Gottlob Espenlaub, the grandfather of streamline design

Gottlob Espenlaub, born in 1900 into a humble family in Germany, stood out as a visionary in aviation and automobile design. His unique and creative career spanned from his beginnings as a glider pilot to the creation of innovative vehicles that defied the conventions of his time, giving clues to what would become the streamline design which we would see later in other European models such as the Alfa 40/60 or in current models such as the IONIQ 6.

Although he had some professional beginnings related to aeronautics, his love of flying led him to become a glider pilot, facing extreme weather conditions to perfect his skills in the air. His creativity was forged little by little while he built his own glider airplanes, demonstrating how air can be an ally and not a brake on aerodynamics.

Espenlaub, apart from being an intrepid pilot, was a skilled carpenter, his complete development of his prototypes made him create more and with fewer budgets, which made him perfect his technique and vision. His aeronautical contribution was used during the war and brought to production aeronautical models. Beyond this war contribution, his vision and creativity also landed in the automobile sector.

In search of streamliner design

Convinced that aerodynamic principles were crucial in both aviation and automobiles, Espenlaub applied his knowledge to automobile design. He modified his Wanderer 8/40H.P.adjusting the bodywork to improve aerodynamics and address wind resistance.

Espenlaub used this car to tow his creations from his workshop to the landing strip and apparently the performance was not as expected. Therefore, he decided to address this issue and provide a solution. His point of view was clear: if he managed to apply the knowledge acquired in aviation to the automotive industry he could create more efficient vehicles and advanced from an aerodynamic point of view.

Motivated by this point of view, to improve the speed and efficiency of automobiles, Espenlaub carried out the modifications crafts in your Wanderer. For example, he lowered the ride height, created a lower, longer roof, incorporated smaller windows, and designed a rear end with a pronounced vertical cut.

These modifications laid the foundation for his future explorations in vehicle design and gave Gottlob the necessary arguments to be a pioneer in the convergence between aviation and industrial vehicle design with designs that would challenge conventions and stand out for their innovation in the industry.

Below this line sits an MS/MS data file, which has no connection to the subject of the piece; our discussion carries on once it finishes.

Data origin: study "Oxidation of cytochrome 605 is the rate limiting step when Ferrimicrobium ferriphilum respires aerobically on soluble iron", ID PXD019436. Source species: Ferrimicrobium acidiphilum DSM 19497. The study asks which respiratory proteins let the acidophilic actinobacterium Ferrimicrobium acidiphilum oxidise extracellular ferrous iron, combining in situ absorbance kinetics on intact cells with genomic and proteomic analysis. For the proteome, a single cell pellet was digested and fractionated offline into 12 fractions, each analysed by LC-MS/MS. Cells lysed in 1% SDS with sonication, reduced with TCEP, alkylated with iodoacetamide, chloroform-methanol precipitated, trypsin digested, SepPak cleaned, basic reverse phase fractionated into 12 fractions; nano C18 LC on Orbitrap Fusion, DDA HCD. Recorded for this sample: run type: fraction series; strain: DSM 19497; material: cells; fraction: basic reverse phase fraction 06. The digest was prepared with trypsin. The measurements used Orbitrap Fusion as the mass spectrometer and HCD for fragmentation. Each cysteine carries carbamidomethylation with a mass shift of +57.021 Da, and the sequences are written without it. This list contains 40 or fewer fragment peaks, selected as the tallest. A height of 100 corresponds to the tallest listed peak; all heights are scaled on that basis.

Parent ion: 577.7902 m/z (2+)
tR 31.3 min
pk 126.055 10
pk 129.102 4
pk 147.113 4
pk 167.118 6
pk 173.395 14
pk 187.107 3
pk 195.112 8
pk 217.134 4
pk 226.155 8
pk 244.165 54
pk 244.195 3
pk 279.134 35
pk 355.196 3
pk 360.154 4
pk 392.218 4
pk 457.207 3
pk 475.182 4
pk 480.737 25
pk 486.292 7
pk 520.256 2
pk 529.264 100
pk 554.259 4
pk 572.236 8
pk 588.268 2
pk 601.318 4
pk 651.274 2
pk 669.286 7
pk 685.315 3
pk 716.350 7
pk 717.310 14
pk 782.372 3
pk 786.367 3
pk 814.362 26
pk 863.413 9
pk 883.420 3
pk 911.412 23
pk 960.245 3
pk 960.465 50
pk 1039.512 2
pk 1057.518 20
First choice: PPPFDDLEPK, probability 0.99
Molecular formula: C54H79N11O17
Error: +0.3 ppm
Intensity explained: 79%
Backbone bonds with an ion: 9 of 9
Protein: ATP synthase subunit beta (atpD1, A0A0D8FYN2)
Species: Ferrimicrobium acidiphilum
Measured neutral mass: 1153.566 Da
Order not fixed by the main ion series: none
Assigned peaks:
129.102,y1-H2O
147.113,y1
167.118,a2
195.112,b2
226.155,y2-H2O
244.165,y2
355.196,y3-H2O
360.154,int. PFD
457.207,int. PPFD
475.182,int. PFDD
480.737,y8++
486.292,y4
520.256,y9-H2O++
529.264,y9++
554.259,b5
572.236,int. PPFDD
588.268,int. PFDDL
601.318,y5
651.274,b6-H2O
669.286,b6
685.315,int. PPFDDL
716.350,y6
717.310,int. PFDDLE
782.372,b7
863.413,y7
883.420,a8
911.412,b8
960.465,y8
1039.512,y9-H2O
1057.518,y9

Design contributions

In the 1930s, Gottlob Espenlaub officially presented its first revolutionary rounded vehicle, built with a structure of wooden slats and lacquered fabric. This car, the result of his avant-garde approach, merged innovative aerospace concepts with land mobility, marking the beginning of his influence in the sector.

After World War II, in 1947, Espenlaub launched a model with three wheels and an elongated body of more than five meters. This design incorporated a low windshield and large windows, demonstrating its continued commitment to the application of advanced aerodynamic concepts in land mobility. In a later phase, it circulated the streets of Wuppertal in the 1950s with a project that more closely resembled a ground combat aircraft than a conventional automobile. This design made more than two and three wonder among themselves if what they were seeing was real.

The peak of Espenlaub’s career came with the presentation of three realistic and viable models. A elegant coupe two-door, built in aluminum on a conventional chassis that housed an Ilo two-stroke three-cylinder engine of 1,000 cc and 40 HP of power. Its innovative technical details, such as the cooling system using a mixture of air and water, provided extra technology to the design.

A second model, slightly larger and with a modified front, envisioned a potential production of around 30 units per month, with an estimated price of 8,000 marks at the time. Although the precise technical details are scarce, it is assumed that it incorporated an Opel engine, showing Espenlaub’s versatility to adapt to different market demands. Lastly, the third car on the list was a little coupe equipped with another two-cylinder 400 cc Ilo engine.

Gottlob Espenlaub, throughout his life, proved to be a creative pioneer, which managed to transcend beyond the barriers between aviation and automotive design. Gottlob adapted each of his modifications to the changing potential demands of the post-war market, the proof? these three cars with three engines and different directions. Now, the curious thing about all this is that none of them went beyond the prototype state, being able to say that “Espen”, as he was known at home, was ahead of his time.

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